Campgrounds Near Mount Storm King

Shadow Mountain Campground RV Park
  • Full Hookup
  • Big Rig Access
  • Pets Allowed
  • Tent Camping
Entrance to Shadow Mountain Campground RV Park

Lake Angeles Trail

Spend some time on this trail that is also near Port Angeles. The eight-mile, out-and-back trail is considered pretty challenging and takes nearly five hours to complete. Sharp inclines and occasional fog fill out this path. Scenic views range from a lush forest floor with streams and a waterfall to a deep forest setting with lots of downed trees. On a low-cloudy day, views at the lake at the end of the trail are picture-perfect. Don’t forget to take advantage of the resting area along your journey. 

Campgrounds Near Lake Angeles Trail

Heart O’ The Hills Campground
  • Primitive Campsites
  • 105 total sites
  • Pottable Water & Flush Toilets Available
  • RVs up to 21 feet, a few for 35 feet
  • No dump station.
An RV at Big Creek Campground

Photo by Park Ranger John

High Divide and Seven Lakes Basin Loop

This loop is a doozy, measuring in at 19 miles. It’s a great choice for making camp in the middle of the route. Hikers average a trip time of 11 hours. Views from this extended hike include a waterfall, a river, and lots of wildlife and wildflowers. The elevation gain is 5,308 ft. Even in summer, prepare for snow to be covering everything. There are amazing views of Mount Olympus and the Seven Lakes Basin.

Campgrounds Near High Divide and Seven Lakes Basin Loop

Sol Duc Hot Springs Resort Campground
  • Partial Hookup (water/electric)
  • 17 RV sites and 81 tent camping sites
  • 1/4 miles from the resort, (hot springs pools and swimming pools, onsite massage, restaurant, poolside deli, and gift shop)
Sol Duc Hot Springs Resort Campground

Dog-friendly Trails

While many campgrounds within the Olympic National Forest are pet-friendly, most hiking trails are not. The following locations and trails allow dogs, however.

Pets are also welcome in the picnic areas, drive-in campgrounds, and paved and dirt roads. Dogs shouldn’t be left unattended and should always be on leashes. For the dog’s safety, please don’t bring them onto tidal rocks as their paws can be cut by the sharp stone, leading to infection.

Start Planning Your Outdoor Adventures

Are you ready to grab your day pack and try some of the best hikes in the Olympic National Park? For help mapping out your route for your epic Pacific Northwest getaway, look no further than RV LIFE Trip Wizard. This online planning tool makes it easy to plan an RV-safe route. It can also locate interesting sites along the way, estimate gas and trip costs, and more—all according to your travel preferences. Get RV LIFE Trip Wizard with its accompanying RV LIFE App, and start planning your adventure today!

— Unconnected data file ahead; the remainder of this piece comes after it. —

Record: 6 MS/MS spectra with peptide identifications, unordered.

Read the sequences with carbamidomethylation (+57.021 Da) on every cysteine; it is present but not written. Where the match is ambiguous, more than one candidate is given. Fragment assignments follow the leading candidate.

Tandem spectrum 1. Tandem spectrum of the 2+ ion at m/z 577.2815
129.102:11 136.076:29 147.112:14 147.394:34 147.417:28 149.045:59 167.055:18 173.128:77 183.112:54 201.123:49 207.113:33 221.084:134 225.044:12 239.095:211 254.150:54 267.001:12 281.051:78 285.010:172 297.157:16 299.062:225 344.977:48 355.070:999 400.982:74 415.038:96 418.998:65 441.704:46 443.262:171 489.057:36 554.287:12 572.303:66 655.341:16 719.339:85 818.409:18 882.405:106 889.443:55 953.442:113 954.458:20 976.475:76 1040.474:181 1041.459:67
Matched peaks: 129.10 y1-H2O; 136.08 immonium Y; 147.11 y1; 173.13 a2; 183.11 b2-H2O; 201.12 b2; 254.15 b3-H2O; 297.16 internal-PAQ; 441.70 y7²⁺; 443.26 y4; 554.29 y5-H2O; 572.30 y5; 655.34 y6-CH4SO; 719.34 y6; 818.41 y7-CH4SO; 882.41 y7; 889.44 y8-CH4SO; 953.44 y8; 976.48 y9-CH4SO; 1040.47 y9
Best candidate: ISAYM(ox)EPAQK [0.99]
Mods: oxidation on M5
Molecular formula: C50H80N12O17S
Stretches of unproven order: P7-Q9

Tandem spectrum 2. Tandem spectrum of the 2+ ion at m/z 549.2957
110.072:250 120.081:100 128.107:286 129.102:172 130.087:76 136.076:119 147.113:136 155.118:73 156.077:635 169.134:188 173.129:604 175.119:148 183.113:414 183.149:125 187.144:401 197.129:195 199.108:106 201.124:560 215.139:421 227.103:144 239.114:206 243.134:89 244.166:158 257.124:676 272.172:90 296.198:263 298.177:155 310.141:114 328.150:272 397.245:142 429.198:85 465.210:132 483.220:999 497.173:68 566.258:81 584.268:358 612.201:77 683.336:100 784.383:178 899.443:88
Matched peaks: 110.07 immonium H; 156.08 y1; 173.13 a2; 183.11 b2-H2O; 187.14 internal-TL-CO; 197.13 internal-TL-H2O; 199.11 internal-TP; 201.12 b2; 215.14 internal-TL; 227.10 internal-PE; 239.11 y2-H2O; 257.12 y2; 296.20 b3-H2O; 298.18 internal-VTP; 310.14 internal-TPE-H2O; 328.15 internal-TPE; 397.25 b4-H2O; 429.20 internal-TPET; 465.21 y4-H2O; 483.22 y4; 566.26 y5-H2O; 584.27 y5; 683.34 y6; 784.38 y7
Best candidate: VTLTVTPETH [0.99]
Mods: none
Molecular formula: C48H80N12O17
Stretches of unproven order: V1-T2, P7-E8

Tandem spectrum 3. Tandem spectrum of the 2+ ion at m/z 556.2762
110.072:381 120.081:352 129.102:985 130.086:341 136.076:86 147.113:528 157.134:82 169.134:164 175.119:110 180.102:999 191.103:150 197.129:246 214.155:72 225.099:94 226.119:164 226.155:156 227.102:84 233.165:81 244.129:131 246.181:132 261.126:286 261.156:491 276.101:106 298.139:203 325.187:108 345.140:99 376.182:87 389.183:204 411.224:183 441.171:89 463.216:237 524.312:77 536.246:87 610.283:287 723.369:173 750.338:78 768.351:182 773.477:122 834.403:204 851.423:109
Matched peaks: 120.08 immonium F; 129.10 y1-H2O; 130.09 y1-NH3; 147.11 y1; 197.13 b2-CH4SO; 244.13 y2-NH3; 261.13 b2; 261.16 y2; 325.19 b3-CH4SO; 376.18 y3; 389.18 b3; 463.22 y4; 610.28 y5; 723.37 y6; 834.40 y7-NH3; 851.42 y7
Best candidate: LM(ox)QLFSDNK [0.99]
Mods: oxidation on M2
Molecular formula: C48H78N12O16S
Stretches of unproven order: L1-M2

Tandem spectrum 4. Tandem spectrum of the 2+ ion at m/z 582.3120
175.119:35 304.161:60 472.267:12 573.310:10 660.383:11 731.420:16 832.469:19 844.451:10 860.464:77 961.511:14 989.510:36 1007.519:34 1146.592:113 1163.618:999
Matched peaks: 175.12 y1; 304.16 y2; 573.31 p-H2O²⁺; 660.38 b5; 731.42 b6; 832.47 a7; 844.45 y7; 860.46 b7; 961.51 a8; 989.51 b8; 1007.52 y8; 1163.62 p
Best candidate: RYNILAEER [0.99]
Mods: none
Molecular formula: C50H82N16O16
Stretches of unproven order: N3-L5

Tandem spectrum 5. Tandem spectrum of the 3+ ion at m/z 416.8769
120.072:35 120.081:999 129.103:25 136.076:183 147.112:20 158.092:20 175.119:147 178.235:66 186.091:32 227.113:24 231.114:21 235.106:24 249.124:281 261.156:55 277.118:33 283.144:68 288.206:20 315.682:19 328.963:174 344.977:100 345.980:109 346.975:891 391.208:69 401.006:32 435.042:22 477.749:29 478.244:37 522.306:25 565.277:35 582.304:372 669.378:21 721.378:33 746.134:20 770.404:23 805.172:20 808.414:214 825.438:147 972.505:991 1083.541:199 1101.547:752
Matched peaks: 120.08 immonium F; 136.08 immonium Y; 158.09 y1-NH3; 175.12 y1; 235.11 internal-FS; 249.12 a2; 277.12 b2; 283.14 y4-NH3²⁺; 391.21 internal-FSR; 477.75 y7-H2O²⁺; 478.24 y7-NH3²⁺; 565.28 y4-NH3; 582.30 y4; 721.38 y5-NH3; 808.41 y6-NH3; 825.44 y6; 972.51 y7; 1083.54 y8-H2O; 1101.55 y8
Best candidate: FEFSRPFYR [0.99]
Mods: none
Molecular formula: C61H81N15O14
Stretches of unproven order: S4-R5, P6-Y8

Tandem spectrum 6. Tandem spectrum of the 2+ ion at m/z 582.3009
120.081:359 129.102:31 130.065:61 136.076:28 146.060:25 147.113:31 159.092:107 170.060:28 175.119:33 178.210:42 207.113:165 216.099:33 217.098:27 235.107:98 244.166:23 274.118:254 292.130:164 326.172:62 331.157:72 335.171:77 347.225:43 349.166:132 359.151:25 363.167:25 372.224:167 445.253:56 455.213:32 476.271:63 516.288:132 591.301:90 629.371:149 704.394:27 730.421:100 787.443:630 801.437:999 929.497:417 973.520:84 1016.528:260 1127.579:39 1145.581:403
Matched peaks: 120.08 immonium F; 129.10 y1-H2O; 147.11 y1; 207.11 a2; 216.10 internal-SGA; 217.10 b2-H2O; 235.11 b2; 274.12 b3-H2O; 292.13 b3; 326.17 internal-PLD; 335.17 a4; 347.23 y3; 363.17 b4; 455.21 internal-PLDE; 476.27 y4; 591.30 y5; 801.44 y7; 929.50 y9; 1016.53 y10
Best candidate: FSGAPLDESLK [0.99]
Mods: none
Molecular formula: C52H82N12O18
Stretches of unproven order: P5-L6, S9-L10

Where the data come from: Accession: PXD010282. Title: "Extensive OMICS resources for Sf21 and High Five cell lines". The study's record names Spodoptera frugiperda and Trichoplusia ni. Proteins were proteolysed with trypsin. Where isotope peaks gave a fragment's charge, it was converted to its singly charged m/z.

• Levi Henley is a freelance writer and has also been full-time RVing with his wife and pets since 2015. You can follow their adventures and RV-related tips on their blog henleyshappytrails.com as well as their YouTube Channel also called Henley's Happy Trails. In addition, he writes for various RV magazines, blogs, marketing outlets and is the co-author of Seasonal Workamping for a Living: How We Did It, available on Amazon.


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3 thoughts on “Best Hikes In The Olympic National Park & Nearby Camping”

  1. For those not wanting/able to hike the 5,000ft elevation change to 7 Lakes Basin, do the much shorter hike/walk on the same trail, to Sol Duc Falls. For inspiration, do a Google search for Sol Duc Falls and click on “Images”. My first time there was on a Boy Scout 50 Miler Hike in 1964.

  2. One of my favorite places, Olympic National Park is one of the least visited per acre of all Ntnl Parks. The west coast side is more welcoming the east, except for the rain. August is the best month to visit. It features:
    1. Twelve feet of annual rain fall in the Olympic Rain Forest (on the west side). Pacific Ocean waves are breaking on trees growing on the beach there is so much rain run-off, a sight to behold!
    2. The world’s greatest annual snowfall occurs on Mount Olympus.
    3. The world’s wettest snow falls on the Blue Glacier on Mount Olympus.
    4. The rugged Olympic Peninsula was not transversed until the 1930’s and is still very wild with multi glaciers and free roaming bears.
    5. Large wild samon runs in late August/September when the rain starts.
    6. The east side is quite different, the mountains form a rain shadow. Wonderful multi-colored mushroom forests.
    7. Park is quite challenging for kids and dogs, lots of RV parks on HWY 101E east side, can walk on beach and collect mussels and clams in season or net Dungeness Crab.

  3. One more thing – travel prices/routes
    Before traveling, check out fuel and ferry boat RV prices. The park can be reached by ferry boat from Seattle or Edmonton or a number of other less direct routes (Port Townsend/ Coupeville). All are expensive.
    Alternately, drive from the south end of the Olympic Peninsula, HWY 101W, up the Pacific Ocean Coast, HWY 101E, up the Hood Canal Coast or Washington State Hwy 16. All are very scenic and modestly developed. Fuel prices tend rise to the north on the peninsula checkout gas stations at food supermarkets for lower prices.